Nick Bollinger discusses the abstract electronica, forthright lyrics and pop hooks in the debut of Ethiopian-American artist Kelela.
Abstract electronica and ear-tugging pop hooks, forthright lyrics and the kind of voice that summons up that old term ‘soul’. How often do you find all those ingredients in one record? And how often do they come together as arrestingly as they do here?
It’s been a long time coming. This 34-year-old, second-generation Ethiopian-American first began popping up early this decade, as a guest vocalist with various relatively obscure dance and electronic producers.
Interest grew with the release of her 2013 mixtape Cut 4 Me, where she sang over instrumental tracks with a pronounced UK dance flavour. One track was picked by Solange for her multi-artist compilation Saint Heron. Then came a six-song EP, Hallucinogen, which in many ways was the warm-up for this album.
The voice is mature and assertive. It’s as though having waited this long she knows exactly what she wants, and what she wants to say. The opening track finds her quitting a relationship that has apparently run its course, fearless and with a fire inside her. And in the songs that follow she tracks her subsequent encounters, which are many and various, and always on her own terms.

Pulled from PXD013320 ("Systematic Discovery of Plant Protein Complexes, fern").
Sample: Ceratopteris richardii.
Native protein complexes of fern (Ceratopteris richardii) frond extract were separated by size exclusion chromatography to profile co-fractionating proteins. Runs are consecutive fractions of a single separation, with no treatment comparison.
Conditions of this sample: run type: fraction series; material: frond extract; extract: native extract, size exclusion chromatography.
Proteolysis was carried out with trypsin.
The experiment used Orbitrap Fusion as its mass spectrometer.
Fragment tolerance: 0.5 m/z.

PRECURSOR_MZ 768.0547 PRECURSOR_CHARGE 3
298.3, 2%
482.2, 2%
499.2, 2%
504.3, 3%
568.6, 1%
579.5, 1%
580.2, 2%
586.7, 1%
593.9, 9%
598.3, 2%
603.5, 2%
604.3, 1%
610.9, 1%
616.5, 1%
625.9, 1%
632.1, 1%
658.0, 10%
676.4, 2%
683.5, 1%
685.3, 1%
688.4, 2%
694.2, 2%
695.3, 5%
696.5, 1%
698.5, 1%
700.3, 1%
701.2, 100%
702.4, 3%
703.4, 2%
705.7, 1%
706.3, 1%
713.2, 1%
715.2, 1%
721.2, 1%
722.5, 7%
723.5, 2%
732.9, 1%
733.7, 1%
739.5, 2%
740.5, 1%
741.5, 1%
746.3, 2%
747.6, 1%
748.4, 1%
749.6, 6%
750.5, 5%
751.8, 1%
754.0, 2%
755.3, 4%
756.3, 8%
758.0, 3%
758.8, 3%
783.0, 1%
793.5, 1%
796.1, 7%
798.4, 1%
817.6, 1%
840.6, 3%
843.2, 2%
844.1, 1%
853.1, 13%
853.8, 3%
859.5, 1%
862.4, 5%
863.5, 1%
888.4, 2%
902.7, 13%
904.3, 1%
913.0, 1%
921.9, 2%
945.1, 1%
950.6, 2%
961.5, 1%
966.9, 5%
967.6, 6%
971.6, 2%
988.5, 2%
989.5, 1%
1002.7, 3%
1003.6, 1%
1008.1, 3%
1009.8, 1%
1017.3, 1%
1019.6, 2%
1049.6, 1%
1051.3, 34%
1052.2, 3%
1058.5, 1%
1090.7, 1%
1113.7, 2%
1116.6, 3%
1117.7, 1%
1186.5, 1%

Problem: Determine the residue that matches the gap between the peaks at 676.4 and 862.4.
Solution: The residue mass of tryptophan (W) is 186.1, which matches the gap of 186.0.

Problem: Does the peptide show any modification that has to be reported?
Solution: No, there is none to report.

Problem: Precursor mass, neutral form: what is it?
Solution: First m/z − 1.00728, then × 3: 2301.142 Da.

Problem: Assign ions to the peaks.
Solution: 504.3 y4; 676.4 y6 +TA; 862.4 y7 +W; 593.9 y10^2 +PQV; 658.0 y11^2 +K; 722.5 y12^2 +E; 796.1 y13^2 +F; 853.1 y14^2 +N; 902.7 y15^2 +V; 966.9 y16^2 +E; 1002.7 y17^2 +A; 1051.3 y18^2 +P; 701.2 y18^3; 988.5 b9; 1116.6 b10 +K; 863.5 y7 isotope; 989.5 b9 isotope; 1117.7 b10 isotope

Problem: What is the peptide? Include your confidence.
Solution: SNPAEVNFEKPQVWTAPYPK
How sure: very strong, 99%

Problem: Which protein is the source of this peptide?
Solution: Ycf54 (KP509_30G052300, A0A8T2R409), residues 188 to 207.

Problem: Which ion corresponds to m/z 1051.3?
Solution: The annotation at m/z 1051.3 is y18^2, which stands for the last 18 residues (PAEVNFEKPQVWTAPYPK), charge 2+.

Kelela worked with a number of collaborators, including Venezuelan producer Arca, fresh from his recent collaboration with Bjork, and American Ariel Rechtshaid, who has helped craft hits for everyone from Madonna to Adele. But there’s a consistency to the sound, which suggests that these hired hands have bought into Kelela’s sound world, rather than the other way round.
With chord changes insinuated rather than emphasised and a masterfully orchestrated clatter going on around her, Kelela takes the 80s-style R&B ballad to a new level of abstraction.
In many ways it’s bracingly modern. You would struggle to find a guitar, traditional drum or keyboard. Percussive glitches whizz and whirr and chords float and bend in an almost purely electronic landscape, where Kelela’s multi-layered voices are like the only human anchor.
In ‘Take Me Apart’, the title track, she invites a new lover to get to know her, piece by piece, which is what you could see the album doing as a whole: a composite of angles and images adding up to a complex but clear self portrait.
Take Me Apart is a boldly modern record. It might not have the sonic signifiers of classic soul, but it has some of that spirit. Jerry Wexler, the great record producer whose credits include Aretha Franklin’s ‘Respect’, once gave his interpretation of that anthem as a demand not just for the esteem so often denied to black Americans, but also for “sexual attention of the highest order.” In Take Me Apart I hear that as well.